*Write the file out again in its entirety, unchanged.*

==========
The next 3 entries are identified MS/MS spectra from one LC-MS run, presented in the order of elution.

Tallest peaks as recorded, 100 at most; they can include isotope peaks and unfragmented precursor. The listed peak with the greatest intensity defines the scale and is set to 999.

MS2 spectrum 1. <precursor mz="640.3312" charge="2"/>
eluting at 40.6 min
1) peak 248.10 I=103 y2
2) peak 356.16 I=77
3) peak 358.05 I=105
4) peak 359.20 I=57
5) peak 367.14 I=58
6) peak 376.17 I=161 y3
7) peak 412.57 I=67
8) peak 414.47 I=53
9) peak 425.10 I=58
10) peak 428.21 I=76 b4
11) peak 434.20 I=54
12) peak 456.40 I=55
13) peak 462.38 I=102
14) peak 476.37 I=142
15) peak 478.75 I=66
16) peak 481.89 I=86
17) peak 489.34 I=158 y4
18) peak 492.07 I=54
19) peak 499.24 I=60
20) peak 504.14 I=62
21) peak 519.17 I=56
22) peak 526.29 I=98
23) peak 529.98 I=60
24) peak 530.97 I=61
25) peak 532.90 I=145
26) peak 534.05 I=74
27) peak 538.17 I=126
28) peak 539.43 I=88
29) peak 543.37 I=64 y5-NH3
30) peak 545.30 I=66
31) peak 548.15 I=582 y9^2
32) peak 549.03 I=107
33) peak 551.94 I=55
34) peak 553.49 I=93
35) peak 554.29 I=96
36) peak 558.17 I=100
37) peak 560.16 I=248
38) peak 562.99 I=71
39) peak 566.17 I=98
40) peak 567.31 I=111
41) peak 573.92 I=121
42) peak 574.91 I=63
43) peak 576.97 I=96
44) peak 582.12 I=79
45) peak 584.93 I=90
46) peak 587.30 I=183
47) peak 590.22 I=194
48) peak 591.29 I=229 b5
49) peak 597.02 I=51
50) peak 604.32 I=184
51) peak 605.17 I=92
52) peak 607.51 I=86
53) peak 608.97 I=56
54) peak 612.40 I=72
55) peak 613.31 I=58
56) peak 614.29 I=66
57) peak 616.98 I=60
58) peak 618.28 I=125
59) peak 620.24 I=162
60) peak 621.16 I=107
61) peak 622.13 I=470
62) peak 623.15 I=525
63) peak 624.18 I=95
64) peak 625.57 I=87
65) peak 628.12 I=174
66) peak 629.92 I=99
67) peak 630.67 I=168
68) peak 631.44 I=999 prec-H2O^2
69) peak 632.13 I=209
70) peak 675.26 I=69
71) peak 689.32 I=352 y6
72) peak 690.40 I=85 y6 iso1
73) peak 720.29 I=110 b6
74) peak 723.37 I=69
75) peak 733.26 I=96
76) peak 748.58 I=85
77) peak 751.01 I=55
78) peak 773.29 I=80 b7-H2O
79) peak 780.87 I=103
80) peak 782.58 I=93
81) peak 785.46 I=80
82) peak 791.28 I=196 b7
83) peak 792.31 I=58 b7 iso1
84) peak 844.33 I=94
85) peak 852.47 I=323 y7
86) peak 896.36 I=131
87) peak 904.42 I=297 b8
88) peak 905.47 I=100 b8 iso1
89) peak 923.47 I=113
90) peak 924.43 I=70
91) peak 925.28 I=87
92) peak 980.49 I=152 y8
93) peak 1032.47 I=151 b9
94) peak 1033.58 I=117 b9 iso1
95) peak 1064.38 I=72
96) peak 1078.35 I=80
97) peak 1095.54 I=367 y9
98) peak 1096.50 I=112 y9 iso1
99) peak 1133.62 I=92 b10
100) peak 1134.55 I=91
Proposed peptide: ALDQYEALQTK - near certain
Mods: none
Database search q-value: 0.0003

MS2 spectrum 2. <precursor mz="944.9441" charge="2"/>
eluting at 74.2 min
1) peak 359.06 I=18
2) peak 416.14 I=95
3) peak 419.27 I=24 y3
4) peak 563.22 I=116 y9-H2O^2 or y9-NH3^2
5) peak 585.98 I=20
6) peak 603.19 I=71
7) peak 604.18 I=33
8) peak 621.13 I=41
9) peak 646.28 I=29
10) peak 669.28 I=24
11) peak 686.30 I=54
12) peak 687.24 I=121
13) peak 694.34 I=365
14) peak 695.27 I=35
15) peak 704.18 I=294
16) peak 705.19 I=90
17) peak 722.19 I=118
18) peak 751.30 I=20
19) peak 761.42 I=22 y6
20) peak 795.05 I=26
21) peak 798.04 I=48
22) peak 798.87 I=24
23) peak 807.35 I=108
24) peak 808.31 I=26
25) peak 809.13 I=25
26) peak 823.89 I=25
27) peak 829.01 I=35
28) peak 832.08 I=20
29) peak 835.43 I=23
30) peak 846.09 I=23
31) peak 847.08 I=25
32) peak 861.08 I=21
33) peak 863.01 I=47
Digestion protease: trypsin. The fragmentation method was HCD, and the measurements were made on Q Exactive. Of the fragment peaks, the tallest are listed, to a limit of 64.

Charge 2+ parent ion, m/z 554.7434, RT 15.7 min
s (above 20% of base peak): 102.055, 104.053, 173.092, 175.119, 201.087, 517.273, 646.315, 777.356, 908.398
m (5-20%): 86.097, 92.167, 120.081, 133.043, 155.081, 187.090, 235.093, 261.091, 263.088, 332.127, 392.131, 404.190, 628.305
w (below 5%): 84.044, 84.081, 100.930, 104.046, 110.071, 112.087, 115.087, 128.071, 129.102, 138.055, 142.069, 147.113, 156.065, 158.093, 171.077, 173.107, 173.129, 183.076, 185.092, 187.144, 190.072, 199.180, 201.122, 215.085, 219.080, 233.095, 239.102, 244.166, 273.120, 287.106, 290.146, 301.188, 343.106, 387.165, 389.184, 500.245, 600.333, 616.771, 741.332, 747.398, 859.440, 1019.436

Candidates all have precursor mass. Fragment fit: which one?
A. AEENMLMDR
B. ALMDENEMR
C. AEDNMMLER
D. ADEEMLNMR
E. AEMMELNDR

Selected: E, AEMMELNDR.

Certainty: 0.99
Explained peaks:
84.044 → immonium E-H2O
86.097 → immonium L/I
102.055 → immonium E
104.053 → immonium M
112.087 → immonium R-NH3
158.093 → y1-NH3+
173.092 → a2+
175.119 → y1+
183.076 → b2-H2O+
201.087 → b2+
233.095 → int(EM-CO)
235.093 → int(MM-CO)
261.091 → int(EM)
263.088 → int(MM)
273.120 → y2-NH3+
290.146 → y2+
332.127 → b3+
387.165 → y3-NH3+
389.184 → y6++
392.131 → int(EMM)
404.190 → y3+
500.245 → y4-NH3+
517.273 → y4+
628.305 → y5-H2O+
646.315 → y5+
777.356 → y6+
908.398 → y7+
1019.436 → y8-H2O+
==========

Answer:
The next 3 entries are identified MS/MS spectra from one LC-MS run, presented in the order of elution.

Tallest peaks as recorded, 100 at most; they can include isotope peaks and unfragmented precursor. The listed peak with the greatest intensity defines the scale and is set to 999.

MS2 spectrum 1. <precursor mz="640.3312" charge="2"/>
eluting at 40.6 min
1) peak 248.10 I=103 y2
2) peak 356.16 I=77
3) peak 358.05 I=105
4) peak 359.20 I=57
5) peak 367.14 I=58
6) peak 376.17 I=161 y3
7) peak 412.57 I=67
8) peak 414.47 I=53
9) peak 425.10 I=58
10) peak 428.21 I=76 b4
11) peak 434.20 I=54
12) peak 456.40 I=55
13) peak 462.38 I=102
14) peak 476.37 I=142
15) peak 478.75 I=66
16) peak 481.89 I=86
17) peak 489.34 I=158 y4
18) peak 492.07 I=54
19) peak 499.24 I=60
20) peak 504.14 I=62
21) peak 519.17 I=56
22) peak 526.29 I=98
23) peak 529.98 I=60
24) peak 530.97 I=61
25) peak 532.90 I=145
26) peak 534.05 I=74
27) peak 538.17 I=126
28) peak 539.43 I=88
29) peak 543.37 I=64 y5-NH3
30) peak 545.30 I=66
31) peak 548.15 I=582 y9^2
32) peak 549.03 I=107
33) peak 551.94 I=55
34) peak 553.49 I=93
35) peak 554.29 I=96
36) peak 558.17 I=100
37) peak 560.16 I=248
38) peak 562.99 I=71
39) peak 566.17 I=98
40) peak 567.31 I=111
41) peak 573.92 I=121
42) peak 574.91 I=63
43) peak 576.97 I=96
44) peak 582.12 I=79
45) peak 584.93 I=90
46) peak 587.30 I=183
47) peak 590.22 I=194
48) peak 591.29 I=229 b5
49) peak 597.02 I=51
50) peak 604.32 I=184
51) peak 605.17 I=92
52) peak 607.51 I=86
53) peak 608.97 I=56
54) peak 612.40 I=72
55) peak 613.31 I=58
56) peak 614.29 I=66
57) peak 616.98 I=60
58) peak 618.28 I=125
59) peak 620.24 I=162
60) peak 621.16 I=107
61) peak 622.13 I=470
62) peak 623.15 I=525
63) peak 624.18 I=95
64) peak 625.57 I=87
65) peak 628.12 I=174
66) peak 629.92 I=99
67) peak 630.67 I=168
68) peak 631.44 I=999 prec-H2O^2
69) peak 632.13 I=209
70) peak 675.26 I=69
71) peak 689.32 I=352 y6
72) peak 690.40 I=85 y6 iso1
73) peak 720.29 I=110 b6
74) peak 723.37 I=69
75) peak 733.26 I=96
76) peak 748.58 I=85
77) peak 751.01 I=55
78) peak 773.29 I=80 b7-H2O
79) peak 780.87 I=103
80) peak 782.58 I=93
81) peak 785.46 I=80
82) peak 791.28 I=196 b7
83) peak 792.31 I=58 b7 iso1
84) peak 844.33 I=94
85) peak 852.47 I=323 y7
86) peak 896.36 I=131
87) peak 904.42 I=297 b8
88) peak 905.47 I=100 b8 iso1
89) peak 923.47 I=113
90) peak 924.43 I=70
91) peak 925.28 I=87
92) peak 980.49 I=152 y8
93) peak 1032.47 I=151 b9
94) peak 1033.58 I=117 b9 iso1
95) peak 1064.38 I=72
96) peak 1078.35 I=80
97) peak 1095.54 I=367 y9
98) peak 1096.50 I=112 y9 iso1
99) peak 1133.62 I=92 b10
100) peak 1134.55 I=91
Proposed peptide: ALDQYEALQTK - near certain
Mods: none
Database search q-value: 0.0003

MS2 spectrum 2. <precursor mz="944.9441" charge="2"/>
eluting at 74.2 min
1) peak 359.06 I=18
2) peak 416.14 I=95
3) peak 419.27 I=24 y3
4) peak 563.22 I=116 y9-H2O^2 or y9-NH3^2
5) peak 585.98 I=20
6) peak 603.19 I=71
7) peak 604.18 I=33
8) peak 621.13 I=41
9) peak 646.28 I=29
10) peak 669.28 I=24
11) peak 686.30 I=54
12) peak 687.24 I=121
13) peak 694.34 I=365
14) peak 695.27 I=35
15) peak 704.18 I=294
16) peak 705.19 I=90
17) peak 722.19 I=118
18) peak 751.30 I=20
19) peak 761.42 I=22 y6
20) peak 795.05 I=26
21) peak 798.04 I=48
22) peak 798.87 I=24
23) peak 807.35 I=108
24) peak 808.31 I=26
25) peak 809.13 I=25
26) peak 823.89 I=25
27) peak 829.01 I=35
28) peak 832.08 I=20
29) peak 835.43 I=23
30) peak 846.09 I=23
31) peak 847.08 I=25
32) peak 861.08 I=21
33) peak 863.01 I=47
Digestion protease: trypsin. The fragmentation method was HCD, and the measurements were made on Q Exactive. Of the fragment peaks, the tallest are listed, to a limit of 64.

Charge 2+ parent ion, m/z 554.7434, RT 15.7 min
s (above 20% of base peak): 102.055, 104.053, 173.092, 175.119, 201.087, 517.273, 646.315, 777.356, 908.398
m (5-20%): 86.097, 92.167, 120.081, 133.043, 155.081, 187.090, 235.093, 261.091, 263.088, 332.127, 392.131, 404.190, 628.305
w (below 5%): 84.044, 84.081, 100.930, 104.046, 110.071, 112.087, 115.087, 128.071, 129.102, 138.055, 142.069, 147.113, 156.065, 158.093, 171.077, 173.107, 173.129, 183.076, 185.092, 187.144, 190.072, 199.180, 201.122, 215.085, 219.080, 233.095, 239.102, 244.166, 273.120, 287.106, 290.146, 301.188, 343.106, 387.165, 389.184, 500.245, 600.333, 616.771, 741.332, 747.398, 859.440, 1019.436

Candidates all have precursor mass. Fragment fit: which one?
A. AEENMLMDR
B. ALMDENEMR
C. AEDNMMLER
D. ADEEMLNMR
E. AEMMELNDR

Selected: E, AEMMELNDR.

Certainty: 0.99
Explained peaks:
84.044 → immonium E-H2O
86.097 → immonium L/I
102.055 → immonium E
104.053 → immonium M
112.087 → immonium R-NH3
158.093 → y1-NH3+
173.092 → a2+
175.119 → y1+
183.076 → b2-H2O+
201.087 → b2+
233.095 → int(EM-CO)
235.093 → int(MM-CO)
261.091 → int(EM)
263.088 → int(MM)
273.120 → y2-NH3+
290.146 → y2+
332.127 → b3+
387.165 → y3-NH3+
389.184 → y6++
392.131 → int(EMM)
404.190 → y3+
500.245 → y4-NH3+
517.273 → y4+
628.305 → y5-H2O+
646.315 → y5+
777.356 → y6+
908.398 → y7+
1019.436 → y8-H2O+